For three weeks now, protesters in France have been out in force to challenge new fuel taxes that amount to about 10 cents more per gallon for gas. Over the weekend, they burned cars in Paris and caused enough mayhem for Prime Minister Édouard Philippe to give in Tuesday, agreeing to delay the new taxes for six months.
The new taxes were in addition to a rise on what the French pay for electricity, an increase that has also been shelved for six months, according to The New York Times. The taxes were designed to fight climate change, but also ended up igniting the so-called Yellow Vest movement, a group of poor rural, suburban, and exurban French who have been protesting for weeks over bad living conditions in a country that has some of the highest taxes in Europe.
French gas prices currently average around $7 per gallon, according to the Associated Press, but the new taxes would have pushed that more than a dime higher. The hit is even more for diesel, which would have seen a raise of almost 30 cents per gallon, with more raises scheduled.
That isn’t much proportionally speaking, but at the root of the protests is class-based anger, as the BBC says that under Macron administration’s plans, the wealthy would benefit the most.
Mr Macron was elected on a platform of economic reform which would improve the lives of French people via lower unemployment and a kick-started economy.
But many feel that has not emerged. An analysis of the 2018-19 budget carried out by France’s public policy institute, for example, found that incomes for the poorest quarter of households would largely drop or stay the same under the plans.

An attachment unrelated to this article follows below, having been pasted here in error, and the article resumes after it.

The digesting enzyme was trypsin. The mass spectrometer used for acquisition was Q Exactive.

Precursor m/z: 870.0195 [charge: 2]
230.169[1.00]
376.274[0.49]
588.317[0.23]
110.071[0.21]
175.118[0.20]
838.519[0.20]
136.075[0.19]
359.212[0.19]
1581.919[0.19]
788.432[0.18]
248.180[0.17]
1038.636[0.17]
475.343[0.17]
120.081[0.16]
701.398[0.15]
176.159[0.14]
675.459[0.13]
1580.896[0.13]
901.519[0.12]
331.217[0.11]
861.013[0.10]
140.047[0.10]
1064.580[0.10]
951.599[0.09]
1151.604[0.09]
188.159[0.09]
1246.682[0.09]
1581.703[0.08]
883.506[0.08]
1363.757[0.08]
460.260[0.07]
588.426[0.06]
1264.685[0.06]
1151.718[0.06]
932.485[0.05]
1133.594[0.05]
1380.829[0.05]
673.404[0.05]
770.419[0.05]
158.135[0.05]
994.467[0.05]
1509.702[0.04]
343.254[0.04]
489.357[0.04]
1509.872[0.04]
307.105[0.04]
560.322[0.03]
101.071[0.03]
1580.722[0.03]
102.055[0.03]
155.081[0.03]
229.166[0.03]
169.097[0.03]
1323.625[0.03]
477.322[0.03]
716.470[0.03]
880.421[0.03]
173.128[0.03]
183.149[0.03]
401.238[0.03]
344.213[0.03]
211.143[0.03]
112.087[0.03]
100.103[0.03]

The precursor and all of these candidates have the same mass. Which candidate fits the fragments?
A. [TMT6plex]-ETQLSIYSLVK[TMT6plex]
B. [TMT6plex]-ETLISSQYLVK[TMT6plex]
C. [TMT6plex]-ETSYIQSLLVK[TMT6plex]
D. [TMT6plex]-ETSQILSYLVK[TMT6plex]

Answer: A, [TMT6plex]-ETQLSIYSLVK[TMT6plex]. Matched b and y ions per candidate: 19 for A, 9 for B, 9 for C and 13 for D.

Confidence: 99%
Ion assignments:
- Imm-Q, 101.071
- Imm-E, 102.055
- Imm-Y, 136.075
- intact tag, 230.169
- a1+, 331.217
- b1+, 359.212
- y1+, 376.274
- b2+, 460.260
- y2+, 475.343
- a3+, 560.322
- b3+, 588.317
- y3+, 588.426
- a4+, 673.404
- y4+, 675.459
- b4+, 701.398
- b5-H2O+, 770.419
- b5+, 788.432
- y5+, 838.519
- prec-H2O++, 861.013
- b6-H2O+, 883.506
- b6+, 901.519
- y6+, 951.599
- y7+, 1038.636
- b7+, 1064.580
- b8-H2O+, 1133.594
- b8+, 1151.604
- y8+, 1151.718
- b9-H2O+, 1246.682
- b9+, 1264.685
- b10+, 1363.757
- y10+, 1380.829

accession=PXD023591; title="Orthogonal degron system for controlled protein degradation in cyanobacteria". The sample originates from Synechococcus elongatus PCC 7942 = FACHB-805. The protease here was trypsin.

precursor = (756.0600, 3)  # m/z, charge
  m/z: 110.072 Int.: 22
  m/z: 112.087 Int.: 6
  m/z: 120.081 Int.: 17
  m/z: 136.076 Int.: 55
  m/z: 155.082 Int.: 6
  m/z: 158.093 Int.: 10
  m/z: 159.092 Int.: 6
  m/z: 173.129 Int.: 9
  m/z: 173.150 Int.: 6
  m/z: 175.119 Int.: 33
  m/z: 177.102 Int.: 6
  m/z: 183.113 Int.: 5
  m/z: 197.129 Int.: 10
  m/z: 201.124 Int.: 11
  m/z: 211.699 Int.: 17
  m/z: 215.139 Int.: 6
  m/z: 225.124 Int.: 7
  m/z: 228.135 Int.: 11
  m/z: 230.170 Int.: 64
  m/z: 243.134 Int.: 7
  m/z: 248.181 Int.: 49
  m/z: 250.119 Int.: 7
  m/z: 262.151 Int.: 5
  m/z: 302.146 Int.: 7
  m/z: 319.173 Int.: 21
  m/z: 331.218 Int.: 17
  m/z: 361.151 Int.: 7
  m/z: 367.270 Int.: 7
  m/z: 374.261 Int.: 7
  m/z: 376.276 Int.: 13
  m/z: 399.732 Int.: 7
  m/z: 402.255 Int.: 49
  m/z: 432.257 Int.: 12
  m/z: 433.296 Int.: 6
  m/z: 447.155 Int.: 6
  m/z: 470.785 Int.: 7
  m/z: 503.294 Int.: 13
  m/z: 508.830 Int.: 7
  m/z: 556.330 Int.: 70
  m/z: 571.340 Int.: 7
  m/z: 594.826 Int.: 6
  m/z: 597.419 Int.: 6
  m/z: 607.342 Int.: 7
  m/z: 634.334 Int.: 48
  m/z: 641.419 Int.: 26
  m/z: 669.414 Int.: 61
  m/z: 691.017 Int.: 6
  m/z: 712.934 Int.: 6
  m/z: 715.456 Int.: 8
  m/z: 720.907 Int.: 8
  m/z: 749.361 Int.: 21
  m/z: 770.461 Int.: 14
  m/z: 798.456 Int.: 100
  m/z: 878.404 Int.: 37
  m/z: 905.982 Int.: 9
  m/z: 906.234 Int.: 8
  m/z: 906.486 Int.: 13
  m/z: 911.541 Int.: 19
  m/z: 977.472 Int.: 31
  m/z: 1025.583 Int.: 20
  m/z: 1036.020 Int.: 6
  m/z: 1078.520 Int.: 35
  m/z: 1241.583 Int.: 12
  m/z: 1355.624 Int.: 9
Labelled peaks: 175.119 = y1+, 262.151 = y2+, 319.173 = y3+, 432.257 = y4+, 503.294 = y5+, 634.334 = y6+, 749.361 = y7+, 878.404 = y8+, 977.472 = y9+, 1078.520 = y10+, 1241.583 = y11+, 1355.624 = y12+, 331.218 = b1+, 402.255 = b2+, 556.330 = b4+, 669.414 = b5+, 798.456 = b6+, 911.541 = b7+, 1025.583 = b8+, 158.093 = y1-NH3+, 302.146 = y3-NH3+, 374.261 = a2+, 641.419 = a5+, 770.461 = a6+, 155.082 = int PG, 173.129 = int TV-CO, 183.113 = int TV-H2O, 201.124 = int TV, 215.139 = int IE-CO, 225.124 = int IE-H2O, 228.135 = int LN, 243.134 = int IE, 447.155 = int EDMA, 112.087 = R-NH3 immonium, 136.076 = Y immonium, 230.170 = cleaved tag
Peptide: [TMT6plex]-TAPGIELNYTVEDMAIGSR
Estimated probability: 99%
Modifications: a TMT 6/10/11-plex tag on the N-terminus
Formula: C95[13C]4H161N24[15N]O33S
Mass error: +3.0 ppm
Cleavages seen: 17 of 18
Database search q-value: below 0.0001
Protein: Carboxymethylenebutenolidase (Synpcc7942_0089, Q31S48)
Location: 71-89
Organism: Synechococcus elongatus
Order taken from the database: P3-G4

Middle-income earners would see a modest bump - but the greatest beneficiaries would be those who were already wealthy, in the top 1%. The pattern is worse for retired people - almost all of whom will be worse off.
The movement is named for the safety vests that are required in all French cars, and which now have become a symbol of dissatisfaction with the administration of President Emmanuel Macron. The protests started three weeks ago, with road blockades springing up across the country, and a quarter-million French participating. The movement started on social media amidst unemployment figures in the country that are close to 10 percent, and seems to embody concerns for some on the left and the right. One unifying demand is for Macron to resign.
From the NYT:
“We’re not satisfied because the French have been struggling for years now,” Benjamin Cauchy, one of the spokesmen, said on BFM TV, a television news channel. “This could have been done weeks ago, and we would have avoided all these problems. Our demands are much bigger than this moratorium. They’ve got to stop hitting the wallets of the small earners. We want a better distribution of wealth, salary increases. It’s about the whole baguette, not just the crumbs.”
Lionel Cucchi, a spokesman in Marseille, told BFM TV that protesters were prepared to continue.
“There’s no guarantee it won’t be back in six months,” he said of the gas tax. “There will be more demonstrations. We remain mobilized.”